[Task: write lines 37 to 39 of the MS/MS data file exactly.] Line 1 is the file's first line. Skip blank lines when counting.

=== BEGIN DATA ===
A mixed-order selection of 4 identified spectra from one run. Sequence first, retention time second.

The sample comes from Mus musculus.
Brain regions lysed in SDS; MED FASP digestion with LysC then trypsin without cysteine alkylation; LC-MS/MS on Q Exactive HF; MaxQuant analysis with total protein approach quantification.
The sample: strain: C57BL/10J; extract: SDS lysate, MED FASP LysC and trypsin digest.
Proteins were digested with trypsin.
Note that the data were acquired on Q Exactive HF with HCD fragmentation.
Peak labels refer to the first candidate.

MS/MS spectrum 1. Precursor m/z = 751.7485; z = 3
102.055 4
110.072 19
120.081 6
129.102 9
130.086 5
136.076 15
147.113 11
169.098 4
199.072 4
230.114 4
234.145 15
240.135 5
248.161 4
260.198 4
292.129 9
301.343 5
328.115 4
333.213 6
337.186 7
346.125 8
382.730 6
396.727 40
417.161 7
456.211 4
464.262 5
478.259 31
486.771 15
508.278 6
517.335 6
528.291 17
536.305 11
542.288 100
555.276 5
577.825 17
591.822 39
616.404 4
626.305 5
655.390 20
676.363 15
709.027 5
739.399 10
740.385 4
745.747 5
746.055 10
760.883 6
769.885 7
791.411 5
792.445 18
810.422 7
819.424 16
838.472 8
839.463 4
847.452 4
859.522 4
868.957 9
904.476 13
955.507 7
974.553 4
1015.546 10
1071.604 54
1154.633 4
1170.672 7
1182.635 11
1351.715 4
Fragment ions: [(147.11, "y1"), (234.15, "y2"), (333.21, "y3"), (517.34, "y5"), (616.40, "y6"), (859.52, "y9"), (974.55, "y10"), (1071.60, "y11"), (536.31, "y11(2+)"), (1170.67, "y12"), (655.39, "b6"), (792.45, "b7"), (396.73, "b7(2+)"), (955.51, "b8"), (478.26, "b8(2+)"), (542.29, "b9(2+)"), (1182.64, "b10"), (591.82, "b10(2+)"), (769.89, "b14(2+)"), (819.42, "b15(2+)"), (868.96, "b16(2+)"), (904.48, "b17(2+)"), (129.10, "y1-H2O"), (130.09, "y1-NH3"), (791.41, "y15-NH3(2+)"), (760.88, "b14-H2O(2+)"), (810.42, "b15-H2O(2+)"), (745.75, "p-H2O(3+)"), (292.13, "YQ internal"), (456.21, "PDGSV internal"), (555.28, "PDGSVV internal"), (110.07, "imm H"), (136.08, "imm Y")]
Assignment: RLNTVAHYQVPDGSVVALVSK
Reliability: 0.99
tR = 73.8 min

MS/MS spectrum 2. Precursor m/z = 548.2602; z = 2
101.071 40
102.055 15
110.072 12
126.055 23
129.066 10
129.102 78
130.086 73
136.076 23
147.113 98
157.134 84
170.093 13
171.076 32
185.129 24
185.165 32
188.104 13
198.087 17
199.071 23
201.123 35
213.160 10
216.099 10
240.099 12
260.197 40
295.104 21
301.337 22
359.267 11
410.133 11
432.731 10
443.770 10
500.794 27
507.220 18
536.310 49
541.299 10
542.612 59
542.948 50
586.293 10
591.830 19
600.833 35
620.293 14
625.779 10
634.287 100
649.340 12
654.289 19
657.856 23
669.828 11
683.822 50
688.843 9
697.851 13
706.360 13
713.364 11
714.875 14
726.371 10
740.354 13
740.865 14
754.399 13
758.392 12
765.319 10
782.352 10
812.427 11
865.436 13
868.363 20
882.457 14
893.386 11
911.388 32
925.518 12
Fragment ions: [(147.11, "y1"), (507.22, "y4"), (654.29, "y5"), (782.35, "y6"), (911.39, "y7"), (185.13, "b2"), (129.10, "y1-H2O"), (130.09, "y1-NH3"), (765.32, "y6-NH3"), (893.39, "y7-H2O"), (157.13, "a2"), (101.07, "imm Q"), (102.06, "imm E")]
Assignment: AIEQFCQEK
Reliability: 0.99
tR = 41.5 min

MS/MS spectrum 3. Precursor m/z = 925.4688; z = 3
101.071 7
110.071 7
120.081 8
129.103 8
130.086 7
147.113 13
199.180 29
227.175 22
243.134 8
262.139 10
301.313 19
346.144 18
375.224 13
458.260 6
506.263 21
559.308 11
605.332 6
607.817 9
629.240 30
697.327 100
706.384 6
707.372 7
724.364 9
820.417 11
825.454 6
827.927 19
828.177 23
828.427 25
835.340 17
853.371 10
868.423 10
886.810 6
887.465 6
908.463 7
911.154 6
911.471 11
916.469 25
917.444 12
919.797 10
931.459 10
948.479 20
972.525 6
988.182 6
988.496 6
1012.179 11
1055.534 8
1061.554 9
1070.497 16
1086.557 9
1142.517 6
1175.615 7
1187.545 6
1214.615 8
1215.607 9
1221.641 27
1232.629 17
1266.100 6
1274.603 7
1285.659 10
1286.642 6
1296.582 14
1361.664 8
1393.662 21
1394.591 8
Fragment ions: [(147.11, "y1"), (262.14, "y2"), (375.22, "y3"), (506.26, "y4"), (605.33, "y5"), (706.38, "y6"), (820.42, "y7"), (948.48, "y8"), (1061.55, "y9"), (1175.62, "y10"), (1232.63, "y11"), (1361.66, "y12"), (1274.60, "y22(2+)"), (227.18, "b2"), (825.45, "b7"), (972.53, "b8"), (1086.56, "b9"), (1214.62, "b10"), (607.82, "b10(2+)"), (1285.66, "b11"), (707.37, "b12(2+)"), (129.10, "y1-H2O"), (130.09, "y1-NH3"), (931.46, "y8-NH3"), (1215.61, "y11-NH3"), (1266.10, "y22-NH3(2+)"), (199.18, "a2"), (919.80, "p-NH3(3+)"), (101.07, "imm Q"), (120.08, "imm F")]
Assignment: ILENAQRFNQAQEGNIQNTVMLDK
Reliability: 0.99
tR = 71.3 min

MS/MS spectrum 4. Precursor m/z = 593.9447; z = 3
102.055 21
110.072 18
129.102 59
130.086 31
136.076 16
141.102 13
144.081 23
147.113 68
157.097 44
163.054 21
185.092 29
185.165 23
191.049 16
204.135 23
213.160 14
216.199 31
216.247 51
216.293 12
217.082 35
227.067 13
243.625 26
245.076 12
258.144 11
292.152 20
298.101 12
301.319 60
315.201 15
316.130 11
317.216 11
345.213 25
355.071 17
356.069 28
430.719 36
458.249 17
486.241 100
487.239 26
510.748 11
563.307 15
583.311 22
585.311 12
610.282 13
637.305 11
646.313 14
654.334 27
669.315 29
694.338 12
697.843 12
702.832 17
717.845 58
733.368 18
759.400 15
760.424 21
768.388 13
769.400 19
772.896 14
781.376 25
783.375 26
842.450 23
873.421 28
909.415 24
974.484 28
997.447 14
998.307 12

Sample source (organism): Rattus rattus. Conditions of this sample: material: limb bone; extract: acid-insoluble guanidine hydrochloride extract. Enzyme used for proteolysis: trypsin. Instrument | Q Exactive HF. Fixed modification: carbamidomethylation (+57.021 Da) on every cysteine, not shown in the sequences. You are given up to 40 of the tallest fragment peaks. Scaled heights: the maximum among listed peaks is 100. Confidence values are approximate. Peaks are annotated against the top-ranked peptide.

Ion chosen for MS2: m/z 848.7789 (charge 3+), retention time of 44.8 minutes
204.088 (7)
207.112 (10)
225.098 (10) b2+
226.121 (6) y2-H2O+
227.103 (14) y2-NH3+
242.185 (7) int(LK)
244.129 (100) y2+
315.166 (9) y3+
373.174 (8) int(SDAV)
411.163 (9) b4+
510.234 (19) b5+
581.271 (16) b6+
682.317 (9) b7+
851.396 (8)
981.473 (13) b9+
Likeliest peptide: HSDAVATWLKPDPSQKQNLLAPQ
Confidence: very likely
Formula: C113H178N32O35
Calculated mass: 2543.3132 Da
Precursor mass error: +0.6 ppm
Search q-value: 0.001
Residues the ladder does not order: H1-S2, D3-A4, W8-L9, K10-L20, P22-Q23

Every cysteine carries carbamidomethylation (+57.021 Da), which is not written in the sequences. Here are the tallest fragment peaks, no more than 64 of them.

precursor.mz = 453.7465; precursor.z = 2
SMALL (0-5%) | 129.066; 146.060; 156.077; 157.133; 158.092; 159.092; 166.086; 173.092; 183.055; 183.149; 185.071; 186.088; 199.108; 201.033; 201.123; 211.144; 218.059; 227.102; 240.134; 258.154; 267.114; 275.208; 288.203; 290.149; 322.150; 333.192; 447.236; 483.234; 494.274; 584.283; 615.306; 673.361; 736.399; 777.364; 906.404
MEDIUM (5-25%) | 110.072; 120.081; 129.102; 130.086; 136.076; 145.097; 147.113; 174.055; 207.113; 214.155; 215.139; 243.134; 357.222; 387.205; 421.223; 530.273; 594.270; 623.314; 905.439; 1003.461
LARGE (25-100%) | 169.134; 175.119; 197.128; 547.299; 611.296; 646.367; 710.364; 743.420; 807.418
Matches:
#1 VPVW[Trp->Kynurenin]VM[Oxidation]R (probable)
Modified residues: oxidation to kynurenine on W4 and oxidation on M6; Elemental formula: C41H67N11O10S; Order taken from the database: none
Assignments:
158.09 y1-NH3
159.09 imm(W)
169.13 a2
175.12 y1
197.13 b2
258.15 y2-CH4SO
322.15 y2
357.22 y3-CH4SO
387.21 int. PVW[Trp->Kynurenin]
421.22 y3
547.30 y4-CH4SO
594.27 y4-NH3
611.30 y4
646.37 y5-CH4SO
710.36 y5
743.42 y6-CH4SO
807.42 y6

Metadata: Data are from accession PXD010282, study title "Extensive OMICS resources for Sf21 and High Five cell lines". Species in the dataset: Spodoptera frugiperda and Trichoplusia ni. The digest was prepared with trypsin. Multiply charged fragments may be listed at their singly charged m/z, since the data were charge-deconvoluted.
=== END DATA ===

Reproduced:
517.335 6
528.291 17
536.305 11